Australia to host Asian Physics Olympiad for first time in 2019
Australia will host Asia’s toughest physics competition for high school students in 2019 thanks to funding announced in the Australian Government’s National Innovation and Science Agenda yesterday.
The Asian Physics Olympiad will bring 200 of the region’s best and brightest teenagers from 25 countries to Australia for nine days of academic competitions and cultural activities.
Australia continues to experience a steady downward trend in the number of year 12 students enrolled in traditional sciences and mathematics. Although the total number of year 12 enrollments increased by 16% from 1992 to 2010, the number of students enrolled in physics has declined by 7%*.
With science, technology, engineering and maths (STEM) skilled jobs forecast to grow at 1.5 times faster than any other job sector**, bringing the Asian Physics Olympiads to Australia will provide a timely opportunity to showcase physics and it’s potential as a rewarding career to local students and their parents.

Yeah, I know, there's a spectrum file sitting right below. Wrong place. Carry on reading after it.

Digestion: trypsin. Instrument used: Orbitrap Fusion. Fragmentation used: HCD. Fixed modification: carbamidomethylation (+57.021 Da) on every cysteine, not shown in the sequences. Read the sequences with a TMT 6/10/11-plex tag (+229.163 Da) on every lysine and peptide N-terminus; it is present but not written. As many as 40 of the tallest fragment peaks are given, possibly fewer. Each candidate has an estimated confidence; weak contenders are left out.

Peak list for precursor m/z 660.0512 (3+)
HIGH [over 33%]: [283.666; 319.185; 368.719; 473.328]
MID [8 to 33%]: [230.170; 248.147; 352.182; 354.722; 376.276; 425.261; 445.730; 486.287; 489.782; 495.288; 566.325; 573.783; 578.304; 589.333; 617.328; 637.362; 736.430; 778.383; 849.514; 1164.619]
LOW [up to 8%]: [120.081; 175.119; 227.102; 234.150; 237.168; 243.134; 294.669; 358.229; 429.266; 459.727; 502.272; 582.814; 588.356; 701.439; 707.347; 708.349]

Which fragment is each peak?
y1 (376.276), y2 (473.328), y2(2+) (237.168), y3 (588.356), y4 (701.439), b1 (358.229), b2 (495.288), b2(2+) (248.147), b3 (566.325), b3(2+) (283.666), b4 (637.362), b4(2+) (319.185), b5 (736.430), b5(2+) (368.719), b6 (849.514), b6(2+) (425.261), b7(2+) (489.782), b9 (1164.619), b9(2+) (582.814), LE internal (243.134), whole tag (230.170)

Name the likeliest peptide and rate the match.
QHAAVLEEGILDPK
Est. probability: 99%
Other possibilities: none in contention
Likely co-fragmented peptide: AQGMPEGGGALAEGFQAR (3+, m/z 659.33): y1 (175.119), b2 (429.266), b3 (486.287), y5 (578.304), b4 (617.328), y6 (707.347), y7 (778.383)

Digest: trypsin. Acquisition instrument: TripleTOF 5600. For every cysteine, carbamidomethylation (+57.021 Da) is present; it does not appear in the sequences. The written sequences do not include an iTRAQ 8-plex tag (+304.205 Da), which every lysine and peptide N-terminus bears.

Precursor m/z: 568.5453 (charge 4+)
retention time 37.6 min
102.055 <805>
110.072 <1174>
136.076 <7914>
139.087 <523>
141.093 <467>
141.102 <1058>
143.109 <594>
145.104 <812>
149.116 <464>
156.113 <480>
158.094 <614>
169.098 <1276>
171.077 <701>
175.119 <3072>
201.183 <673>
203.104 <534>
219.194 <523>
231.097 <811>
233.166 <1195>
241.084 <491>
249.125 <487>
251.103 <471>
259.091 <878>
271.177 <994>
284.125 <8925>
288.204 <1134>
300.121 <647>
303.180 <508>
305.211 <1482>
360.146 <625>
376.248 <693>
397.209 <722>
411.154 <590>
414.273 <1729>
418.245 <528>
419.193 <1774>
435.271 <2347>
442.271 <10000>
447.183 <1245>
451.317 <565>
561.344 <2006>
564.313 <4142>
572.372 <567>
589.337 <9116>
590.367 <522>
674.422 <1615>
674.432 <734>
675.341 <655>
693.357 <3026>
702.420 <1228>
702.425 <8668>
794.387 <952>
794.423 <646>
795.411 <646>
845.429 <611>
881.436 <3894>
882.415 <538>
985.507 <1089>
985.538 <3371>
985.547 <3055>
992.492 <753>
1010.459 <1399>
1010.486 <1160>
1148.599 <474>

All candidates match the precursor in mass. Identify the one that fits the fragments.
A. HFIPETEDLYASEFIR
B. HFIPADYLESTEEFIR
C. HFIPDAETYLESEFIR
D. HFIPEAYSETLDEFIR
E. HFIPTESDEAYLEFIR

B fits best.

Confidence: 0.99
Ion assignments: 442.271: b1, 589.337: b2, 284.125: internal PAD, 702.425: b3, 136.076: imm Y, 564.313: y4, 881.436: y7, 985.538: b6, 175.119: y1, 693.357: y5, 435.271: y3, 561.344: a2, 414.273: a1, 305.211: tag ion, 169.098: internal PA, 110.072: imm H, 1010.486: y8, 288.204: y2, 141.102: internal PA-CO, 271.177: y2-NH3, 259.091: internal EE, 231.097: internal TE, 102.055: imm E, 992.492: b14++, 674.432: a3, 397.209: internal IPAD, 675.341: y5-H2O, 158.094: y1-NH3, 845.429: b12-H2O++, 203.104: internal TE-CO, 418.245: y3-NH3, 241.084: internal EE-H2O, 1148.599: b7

Australian Science Innovations, the not-for-profit organisation behind Australia’s representation at the International Science Olympiads was awarded the funding to bring the Asian Physics Olympiads to Australia.
“Just as you see a wave of soccer registrations following a football world cup, or participation in Little Athletics increase after the Olympics, we look forward to seeing an increase in the uptake of physics following the Asian Physics Olympiad,” said Lillian Lesueur, executive director of Australian Science Innovations. “We commend the Prime Minister on his recent science and innovation strategy and look forward to playing our role in creating Australia’s ideas boom.”
Australia has been competing in the Asian Physics Olympiads since it began in 2000.
The competition involves two five-hour long exams of university standard, one theory and one practical. Each country sends a team of eight competitors. Exams are undertaken individually, with bronze, silver and gold medals awarded to high-scoring students.
In 2015, the Australian team competed in China and won one silver and two bronze medals.
* The continuing decline of science and mathematics in Australian high schools. Kennedy, Lyons and Quinn (2014). Teaching Science Vol 60, number 2, 2014.
**“Progressing STEM Skills in Australia”, Australian Industry Group, March 2015.